Dose–response relationship between cocoa flavanols and human endothelial function: a systematic review and meta-analysis of randomized trials†
Background: Several intervention studies have investigated the relationship between cocoa flavanols and endothelial function. However, the shape of the association and the type of compounds responsible for the effects are largely unknown. Objective: To examine the dose–response association between the consumption of cocoa flavanols and endothelial function, measured by flow-mediated dilation (FMD). Design: Two investigators searched Scopus® for the relevant human intervention studies, which were pooled and meta-analysed. Heterogeneity in the findings was explored with various subgroup analyses. Results: Fifteen published articles with 18 intervention arms met the inclusion criteria. Participants in these intervention groups received 80 to 1248 mg (mean: 704 mg) more flavanols than control groups. A significant improvement of FMD by 1.17% (95% CI: 0.76% to 1.57%) was calculated, with strong evidence of a non-linear association (inverted U-shape) between cocoa flavanols and FMD. Conclusions: This meta-analysis provides evidence that cocoa flavanols could significantly improve endothelial function, with an optimal effect observed with 710 mg total flavanols, 95 mg (−)-epicatechin or 25 mg (+)-catechin. However, there was substantial variation in the results that could not be explained by the characteristics that we explored, and there were significant risk-of-bias concerns with a large majority of the studies.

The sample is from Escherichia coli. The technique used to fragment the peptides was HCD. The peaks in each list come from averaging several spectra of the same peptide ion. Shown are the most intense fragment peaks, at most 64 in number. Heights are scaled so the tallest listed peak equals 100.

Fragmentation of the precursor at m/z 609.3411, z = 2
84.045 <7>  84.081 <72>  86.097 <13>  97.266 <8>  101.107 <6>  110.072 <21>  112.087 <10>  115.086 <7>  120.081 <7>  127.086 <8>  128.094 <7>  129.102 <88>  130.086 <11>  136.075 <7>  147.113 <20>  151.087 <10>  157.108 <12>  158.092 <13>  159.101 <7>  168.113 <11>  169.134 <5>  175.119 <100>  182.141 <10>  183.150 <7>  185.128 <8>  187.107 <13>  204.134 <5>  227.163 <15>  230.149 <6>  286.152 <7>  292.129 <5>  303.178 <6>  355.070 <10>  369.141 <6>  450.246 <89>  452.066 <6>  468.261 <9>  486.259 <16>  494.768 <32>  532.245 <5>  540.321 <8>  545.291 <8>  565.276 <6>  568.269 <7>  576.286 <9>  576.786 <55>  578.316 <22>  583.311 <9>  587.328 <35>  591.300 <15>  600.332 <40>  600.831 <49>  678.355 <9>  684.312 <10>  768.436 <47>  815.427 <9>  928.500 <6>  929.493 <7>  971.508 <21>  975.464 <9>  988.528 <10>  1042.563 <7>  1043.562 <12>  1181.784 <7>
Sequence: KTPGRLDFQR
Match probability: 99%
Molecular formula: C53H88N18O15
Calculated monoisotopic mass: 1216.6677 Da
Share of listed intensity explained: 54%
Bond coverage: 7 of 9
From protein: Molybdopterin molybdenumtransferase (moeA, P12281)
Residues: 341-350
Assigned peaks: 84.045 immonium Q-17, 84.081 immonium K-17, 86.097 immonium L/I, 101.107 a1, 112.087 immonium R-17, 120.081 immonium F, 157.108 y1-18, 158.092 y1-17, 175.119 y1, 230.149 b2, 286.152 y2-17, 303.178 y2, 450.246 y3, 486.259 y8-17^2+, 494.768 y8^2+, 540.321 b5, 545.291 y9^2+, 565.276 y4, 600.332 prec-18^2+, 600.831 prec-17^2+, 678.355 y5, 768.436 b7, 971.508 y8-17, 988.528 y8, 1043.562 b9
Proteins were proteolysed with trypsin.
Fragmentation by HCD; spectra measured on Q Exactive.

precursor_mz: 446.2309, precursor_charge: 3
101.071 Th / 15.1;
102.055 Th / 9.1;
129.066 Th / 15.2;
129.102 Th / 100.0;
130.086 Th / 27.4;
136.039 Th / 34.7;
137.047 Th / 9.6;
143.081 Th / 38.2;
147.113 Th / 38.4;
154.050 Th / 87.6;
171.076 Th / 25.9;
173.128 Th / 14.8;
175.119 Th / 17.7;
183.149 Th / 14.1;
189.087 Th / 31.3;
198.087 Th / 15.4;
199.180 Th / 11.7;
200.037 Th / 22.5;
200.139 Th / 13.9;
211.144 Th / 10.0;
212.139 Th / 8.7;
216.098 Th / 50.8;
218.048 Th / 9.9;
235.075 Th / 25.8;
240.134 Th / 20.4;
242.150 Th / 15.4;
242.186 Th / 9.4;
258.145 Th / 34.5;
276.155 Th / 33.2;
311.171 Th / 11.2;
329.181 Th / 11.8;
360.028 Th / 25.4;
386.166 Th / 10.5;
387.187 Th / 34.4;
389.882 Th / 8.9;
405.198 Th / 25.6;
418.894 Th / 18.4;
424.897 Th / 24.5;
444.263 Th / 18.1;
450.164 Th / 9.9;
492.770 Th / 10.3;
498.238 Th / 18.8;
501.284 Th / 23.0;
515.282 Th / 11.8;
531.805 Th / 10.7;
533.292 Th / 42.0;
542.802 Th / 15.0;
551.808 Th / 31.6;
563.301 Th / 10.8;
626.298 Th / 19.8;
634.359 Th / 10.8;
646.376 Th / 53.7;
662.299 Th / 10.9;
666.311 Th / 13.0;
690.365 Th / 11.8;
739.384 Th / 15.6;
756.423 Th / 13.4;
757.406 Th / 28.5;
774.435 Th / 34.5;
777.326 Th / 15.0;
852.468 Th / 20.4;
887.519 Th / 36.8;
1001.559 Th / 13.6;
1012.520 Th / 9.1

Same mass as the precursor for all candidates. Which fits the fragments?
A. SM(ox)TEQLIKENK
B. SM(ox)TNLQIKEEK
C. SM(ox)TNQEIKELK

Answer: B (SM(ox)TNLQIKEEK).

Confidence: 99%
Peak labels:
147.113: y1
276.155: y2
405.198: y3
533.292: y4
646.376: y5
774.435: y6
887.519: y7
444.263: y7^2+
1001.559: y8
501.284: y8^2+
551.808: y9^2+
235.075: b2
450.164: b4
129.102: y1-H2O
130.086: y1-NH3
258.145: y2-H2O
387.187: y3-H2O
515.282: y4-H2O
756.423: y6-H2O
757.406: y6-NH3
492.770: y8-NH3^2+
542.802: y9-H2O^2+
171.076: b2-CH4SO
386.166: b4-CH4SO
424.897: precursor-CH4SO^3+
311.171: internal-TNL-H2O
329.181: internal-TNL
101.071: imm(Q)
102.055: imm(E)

- This article is part of the themed collection: Food & Function Recent HOT articles